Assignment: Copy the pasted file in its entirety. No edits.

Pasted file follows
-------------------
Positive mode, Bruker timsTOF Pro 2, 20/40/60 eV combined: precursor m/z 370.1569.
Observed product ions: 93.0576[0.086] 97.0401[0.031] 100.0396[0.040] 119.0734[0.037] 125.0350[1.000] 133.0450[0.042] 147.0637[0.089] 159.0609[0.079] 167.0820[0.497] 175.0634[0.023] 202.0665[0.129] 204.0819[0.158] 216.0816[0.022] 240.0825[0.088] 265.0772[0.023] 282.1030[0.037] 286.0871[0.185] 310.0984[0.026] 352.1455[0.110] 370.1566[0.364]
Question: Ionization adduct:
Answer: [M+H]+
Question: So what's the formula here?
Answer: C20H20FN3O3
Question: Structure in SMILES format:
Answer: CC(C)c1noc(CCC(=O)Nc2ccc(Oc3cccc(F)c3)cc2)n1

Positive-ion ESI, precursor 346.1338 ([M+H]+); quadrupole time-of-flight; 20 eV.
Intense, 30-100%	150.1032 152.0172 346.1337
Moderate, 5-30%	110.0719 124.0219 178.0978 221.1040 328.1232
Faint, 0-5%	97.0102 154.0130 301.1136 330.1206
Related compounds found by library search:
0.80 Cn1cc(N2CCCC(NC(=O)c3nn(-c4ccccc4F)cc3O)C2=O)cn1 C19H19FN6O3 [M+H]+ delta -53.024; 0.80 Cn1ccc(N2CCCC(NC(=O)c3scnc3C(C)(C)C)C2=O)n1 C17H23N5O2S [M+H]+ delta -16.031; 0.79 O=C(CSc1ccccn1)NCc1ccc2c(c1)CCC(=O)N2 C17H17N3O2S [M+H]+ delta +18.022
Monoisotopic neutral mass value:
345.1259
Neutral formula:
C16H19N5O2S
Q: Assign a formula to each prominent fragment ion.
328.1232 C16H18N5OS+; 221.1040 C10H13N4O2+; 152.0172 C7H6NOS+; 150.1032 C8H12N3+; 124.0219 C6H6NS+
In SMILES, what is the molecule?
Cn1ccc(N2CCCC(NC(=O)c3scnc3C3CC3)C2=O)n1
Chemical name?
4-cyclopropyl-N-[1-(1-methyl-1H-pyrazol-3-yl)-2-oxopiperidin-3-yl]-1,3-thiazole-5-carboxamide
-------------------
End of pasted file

Positive mode, Bruker timsTOF Pro 2, 20/40/60 eV combined: precursor m/z 370.1569.
Observed product ions: 93.0576[0.086] 97.0401[0.031] 100.0396[0.040] 119.0734[0.037] 125.0350[1.000] 133.0450[0.042] 147.0637[0.089] 159.0609[0.079] 167.0820[0.497] 175.0634[0.023] 202.0665[0.129] 204.0819[0.158] 216.0816[0.022] 240.0825[0.088] 265.0772[0.023] 282.1030[0.037] 286.0871[0.185] 310.0984[0.026] 352.1455[0.110] 370.1566[0.364]
Question: Ionization adduct:
Answer: [M+H]+
Question: So what's the formula here?
Answer: C20H20FN3O3
Question: Structure in SMILES format:
Answer: CC(C)c1noc(CCC(=O)Nc2ccc(Oc3cccc(F)c3)cc2)n1

Positive-ion ESI, precursor 346.1338 ([M+H]+); quadrupole time-of-flight; 20 eV.
Intense, 30-100%	150.1032 152.0172 346.1337
Moderate, 5-30%	110.0719 124.0219 178.0978 221.1040 328.1232
Faint, 0-5%	97.0102 154.0130 301.1136 330.1206
Related compounds found by library search:
0.80 Cn1cc(N2CCCC(NC(=O)c3nn(-c4ccccc4F)cc3O)C2=O)cn1 C19H19FN6O3 [M+H]+ delta -53.024; 0.80 Cn1ccc(N2CCCC(NC(=O)c3scnc3C(C)(C)C)C2=O)n1 C17H23N5O2S [M+H]+ delta -16.031; 0.79 O=C(CSc1ccccn1)NCc1ccc2c(c1)CCC(=O)N2 C17H17N3O2S [M+H]+ delta +18.022
Monoisotopic neutral mass value:
345.1259
Neutral formula:
C16H19N5O2S
Q: Assign a formula to each prominent fragment ion.
328.1232 C16H18N5OS+; 221.1040 C10H13N4O2+; 152.0172 C7H6NOS+; 150.1032 C8H12N3+; 124.0219 C6H6NS+
In SMILES, what is the molecule?
Cn1ccc(N2CCCC(NC(=O)c3scnc3C3CC3)C2=O)n1
Chemical name?
4-cyclopropyl-N-[1-(1-methyl-1H-pyrazol-3-yl)-2-oxopiperidin-3-yl]-1,3-thiazole-5-carboxamide